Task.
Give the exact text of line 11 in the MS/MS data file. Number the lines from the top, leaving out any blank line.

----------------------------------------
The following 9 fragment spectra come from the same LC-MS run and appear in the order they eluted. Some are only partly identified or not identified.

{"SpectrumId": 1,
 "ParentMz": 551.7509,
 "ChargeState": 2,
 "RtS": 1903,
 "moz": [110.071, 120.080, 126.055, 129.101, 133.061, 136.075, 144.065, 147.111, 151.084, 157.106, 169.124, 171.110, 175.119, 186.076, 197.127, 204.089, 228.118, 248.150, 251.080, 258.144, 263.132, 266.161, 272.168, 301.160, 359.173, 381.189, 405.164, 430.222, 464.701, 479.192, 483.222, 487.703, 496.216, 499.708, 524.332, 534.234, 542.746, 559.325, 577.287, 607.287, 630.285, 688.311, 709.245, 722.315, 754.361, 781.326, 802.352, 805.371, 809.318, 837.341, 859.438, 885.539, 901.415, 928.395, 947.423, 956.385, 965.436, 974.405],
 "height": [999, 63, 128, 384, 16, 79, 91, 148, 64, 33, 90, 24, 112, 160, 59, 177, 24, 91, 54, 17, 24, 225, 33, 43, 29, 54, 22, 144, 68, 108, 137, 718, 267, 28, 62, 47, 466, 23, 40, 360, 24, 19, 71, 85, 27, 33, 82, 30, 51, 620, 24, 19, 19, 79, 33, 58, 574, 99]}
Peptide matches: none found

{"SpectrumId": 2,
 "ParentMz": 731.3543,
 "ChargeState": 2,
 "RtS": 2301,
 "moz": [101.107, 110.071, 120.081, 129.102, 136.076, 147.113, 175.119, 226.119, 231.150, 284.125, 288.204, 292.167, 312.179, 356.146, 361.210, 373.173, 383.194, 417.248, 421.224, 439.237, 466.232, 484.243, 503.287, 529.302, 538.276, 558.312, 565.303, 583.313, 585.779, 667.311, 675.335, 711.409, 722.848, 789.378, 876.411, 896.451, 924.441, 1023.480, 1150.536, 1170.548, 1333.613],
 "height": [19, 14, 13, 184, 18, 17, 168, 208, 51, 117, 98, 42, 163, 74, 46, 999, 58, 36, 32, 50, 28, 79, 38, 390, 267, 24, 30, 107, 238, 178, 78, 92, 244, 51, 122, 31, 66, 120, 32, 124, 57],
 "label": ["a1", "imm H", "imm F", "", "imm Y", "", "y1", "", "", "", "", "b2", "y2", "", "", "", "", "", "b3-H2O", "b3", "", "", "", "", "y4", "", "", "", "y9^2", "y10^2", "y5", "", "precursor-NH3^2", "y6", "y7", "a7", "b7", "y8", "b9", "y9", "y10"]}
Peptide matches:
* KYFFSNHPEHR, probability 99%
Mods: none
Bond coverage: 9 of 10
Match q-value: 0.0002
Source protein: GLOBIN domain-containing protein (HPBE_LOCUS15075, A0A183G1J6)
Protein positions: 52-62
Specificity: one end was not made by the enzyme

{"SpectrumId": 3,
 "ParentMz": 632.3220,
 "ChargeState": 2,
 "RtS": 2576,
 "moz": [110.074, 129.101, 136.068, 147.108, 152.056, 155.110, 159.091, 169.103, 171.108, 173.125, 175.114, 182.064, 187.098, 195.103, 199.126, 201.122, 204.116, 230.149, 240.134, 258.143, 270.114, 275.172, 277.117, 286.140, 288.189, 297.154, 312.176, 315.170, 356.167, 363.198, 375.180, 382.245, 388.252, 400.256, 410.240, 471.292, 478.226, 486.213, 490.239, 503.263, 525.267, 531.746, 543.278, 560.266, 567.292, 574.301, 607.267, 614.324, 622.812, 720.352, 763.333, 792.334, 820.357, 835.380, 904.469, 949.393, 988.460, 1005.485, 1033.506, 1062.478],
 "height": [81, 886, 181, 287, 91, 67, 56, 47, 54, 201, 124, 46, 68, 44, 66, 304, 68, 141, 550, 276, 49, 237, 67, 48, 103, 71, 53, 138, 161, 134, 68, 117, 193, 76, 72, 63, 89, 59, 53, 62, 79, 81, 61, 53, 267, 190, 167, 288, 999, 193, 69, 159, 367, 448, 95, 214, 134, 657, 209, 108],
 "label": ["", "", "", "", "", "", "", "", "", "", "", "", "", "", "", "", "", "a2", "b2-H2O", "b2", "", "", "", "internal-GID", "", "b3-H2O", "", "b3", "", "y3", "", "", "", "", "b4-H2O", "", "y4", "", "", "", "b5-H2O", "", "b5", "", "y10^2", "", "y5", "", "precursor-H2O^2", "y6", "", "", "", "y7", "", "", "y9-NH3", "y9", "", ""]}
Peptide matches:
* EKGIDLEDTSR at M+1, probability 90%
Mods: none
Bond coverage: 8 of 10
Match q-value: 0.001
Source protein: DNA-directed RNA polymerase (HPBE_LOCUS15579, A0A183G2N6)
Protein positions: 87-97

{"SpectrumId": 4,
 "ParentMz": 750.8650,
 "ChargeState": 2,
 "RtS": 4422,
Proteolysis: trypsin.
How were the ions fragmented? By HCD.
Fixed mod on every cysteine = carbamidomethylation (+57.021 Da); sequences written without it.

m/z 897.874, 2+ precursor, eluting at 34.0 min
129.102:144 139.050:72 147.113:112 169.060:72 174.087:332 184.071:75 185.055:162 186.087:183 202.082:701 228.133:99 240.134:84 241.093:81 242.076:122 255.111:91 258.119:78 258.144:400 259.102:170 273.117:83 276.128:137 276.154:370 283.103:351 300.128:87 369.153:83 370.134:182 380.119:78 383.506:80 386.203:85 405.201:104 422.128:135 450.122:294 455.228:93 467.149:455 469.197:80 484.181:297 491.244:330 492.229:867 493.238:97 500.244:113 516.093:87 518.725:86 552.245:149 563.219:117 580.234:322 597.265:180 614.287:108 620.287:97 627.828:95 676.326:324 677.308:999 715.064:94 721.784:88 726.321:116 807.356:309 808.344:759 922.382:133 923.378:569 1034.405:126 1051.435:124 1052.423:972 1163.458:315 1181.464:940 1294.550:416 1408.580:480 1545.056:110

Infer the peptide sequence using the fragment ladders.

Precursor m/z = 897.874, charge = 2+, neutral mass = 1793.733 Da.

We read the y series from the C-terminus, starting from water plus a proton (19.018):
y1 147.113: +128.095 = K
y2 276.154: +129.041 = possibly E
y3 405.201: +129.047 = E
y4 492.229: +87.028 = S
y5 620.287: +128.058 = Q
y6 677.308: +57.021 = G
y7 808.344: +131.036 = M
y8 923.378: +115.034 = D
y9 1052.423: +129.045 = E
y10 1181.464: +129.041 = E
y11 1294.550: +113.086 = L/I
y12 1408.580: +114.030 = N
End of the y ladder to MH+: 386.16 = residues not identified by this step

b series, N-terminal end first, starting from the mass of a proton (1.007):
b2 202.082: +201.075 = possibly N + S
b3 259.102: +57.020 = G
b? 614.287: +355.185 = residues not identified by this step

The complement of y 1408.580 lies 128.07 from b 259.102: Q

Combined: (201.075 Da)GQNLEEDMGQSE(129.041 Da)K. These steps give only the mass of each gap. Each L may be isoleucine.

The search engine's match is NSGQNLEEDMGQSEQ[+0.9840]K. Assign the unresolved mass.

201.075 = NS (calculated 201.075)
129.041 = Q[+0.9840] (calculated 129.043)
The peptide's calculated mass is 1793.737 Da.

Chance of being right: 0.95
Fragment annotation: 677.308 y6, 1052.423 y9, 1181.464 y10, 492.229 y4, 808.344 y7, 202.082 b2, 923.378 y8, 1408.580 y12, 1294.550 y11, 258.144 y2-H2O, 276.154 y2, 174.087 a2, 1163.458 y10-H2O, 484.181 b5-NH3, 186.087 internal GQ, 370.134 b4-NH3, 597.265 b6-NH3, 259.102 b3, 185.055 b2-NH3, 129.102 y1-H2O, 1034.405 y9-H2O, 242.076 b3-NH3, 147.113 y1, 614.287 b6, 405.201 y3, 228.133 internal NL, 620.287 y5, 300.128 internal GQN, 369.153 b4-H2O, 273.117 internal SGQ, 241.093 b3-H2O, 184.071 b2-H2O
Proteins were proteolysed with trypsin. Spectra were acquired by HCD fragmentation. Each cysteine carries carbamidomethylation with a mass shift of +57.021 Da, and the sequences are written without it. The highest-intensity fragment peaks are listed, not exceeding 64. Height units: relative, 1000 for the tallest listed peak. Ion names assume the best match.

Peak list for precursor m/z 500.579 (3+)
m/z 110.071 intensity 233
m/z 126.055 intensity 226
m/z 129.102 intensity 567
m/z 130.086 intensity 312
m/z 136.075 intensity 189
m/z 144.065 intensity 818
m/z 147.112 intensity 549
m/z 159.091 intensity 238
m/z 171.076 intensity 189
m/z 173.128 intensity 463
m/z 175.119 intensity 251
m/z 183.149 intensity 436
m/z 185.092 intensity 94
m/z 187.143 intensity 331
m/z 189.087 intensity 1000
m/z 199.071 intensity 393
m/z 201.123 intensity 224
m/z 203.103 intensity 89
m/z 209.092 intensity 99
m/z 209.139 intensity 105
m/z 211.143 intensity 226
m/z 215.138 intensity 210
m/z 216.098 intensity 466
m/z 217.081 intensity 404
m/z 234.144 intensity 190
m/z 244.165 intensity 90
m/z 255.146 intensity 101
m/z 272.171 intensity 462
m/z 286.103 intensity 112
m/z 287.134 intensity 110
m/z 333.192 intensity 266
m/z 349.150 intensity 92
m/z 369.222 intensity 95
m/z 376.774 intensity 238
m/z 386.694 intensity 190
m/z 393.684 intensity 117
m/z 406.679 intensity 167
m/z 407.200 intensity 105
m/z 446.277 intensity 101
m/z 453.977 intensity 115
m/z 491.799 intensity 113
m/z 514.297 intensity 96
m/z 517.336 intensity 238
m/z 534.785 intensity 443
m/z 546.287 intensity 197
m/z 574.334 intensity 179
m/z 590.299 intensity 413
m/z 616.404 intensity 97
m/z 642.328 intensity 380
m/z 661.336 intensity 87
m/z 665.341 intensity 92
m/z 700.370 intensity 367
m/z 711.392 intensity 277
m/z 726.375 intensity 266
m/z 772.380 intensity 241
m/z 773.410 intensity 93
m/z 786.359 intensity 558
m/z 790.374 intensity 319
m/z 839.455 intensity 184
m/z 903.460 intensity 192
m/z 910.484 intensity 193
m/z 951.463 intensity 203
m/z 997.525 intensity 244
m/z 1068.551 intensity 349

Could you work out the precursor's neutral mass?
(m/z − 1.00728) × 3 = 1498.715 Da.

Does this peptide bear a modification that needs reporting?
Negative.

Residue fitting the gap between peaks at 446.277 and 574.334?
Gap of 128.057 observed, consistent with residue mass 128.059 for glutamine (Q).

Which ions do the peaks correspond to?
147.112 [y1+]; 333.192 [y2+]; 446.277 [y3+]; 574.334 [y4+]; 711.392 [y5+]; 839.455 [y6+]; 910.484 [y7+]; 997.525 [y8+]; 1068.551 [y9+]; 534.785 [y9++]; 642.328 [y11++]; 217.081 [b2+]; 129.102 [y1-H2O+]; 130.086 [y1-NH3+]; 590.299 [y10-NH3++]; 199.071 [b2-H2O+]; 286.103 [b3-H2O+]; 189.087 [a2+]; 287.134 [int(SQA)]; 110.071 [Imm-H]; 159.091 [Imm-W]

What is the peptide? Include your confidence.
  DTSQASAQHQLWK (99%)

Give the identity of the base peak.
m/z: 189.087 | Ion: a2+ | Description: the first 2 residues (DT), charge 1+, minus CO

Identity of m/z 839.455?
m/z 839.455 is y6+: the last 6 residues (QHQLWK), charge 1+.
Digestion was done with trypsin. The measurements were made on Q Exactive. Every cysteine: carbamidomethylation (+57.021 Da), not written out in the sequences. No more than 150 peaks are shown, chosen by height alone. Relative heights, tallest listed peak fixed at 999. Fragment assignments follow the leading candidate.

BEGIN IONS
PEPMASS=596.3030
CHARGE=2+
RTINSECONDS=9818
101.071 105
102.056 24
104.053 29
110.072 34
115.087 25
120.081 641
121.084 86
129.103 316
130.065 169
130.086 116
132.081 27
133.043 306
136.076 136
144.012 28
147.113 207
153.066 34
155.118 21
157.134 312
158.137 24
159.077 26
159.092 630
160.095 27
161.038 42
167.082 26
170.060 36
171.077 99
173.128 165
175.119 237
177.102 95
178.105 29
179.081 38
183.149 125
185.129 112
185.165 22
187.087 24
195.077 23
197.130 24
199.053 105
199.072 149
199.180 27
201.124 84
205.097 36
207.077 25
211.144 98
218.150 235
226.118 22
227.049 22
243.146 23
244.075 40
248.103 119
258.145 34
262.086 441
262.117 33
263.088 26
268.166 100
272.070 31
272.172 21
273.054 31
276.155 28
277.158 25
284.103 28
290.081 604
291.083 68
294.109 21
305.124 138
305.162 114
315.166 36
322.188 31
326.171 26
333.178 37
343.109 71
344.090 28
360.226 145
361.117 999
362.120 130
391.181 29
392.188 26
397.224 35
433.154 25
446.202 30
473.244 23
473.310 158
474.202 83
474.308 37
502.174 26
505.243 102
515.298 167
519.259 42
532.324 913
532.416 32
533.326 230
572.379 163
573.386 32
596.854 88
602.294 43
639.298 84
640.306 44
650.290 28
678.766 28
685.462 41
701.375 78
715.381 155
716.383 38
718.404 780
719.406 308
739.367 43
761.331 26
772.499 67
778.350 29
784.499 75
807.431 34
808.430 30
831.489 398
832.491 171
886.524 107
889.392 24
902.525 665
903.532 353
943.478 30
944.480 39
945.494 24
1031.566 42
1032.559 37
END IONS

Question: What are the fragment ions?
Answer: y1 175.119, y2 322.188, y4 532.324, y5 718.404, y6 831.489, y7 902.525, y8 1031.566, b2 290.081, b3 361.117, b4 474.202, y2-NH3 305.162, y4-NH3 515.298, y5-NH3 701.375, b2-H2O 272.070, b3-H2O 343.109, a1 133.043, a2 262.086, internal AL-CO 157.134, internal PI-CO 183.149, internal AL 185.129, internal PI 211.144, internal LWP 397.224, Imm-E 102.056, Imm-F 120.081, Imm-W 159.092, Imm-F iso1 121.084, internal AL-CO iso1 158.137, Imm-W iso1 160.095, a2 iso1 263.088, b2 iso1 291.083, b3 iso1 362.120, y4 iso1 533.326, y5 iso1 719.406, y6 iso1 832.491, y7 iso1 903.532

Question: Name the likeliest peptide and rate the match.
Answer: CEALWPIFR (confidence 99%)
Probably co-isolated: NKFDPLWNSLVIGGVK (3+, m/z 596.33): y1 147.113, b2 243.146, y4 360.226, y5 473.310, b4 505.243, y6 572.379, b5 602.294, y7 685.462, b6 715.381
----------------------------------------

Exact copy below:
 "ChargeState": 2,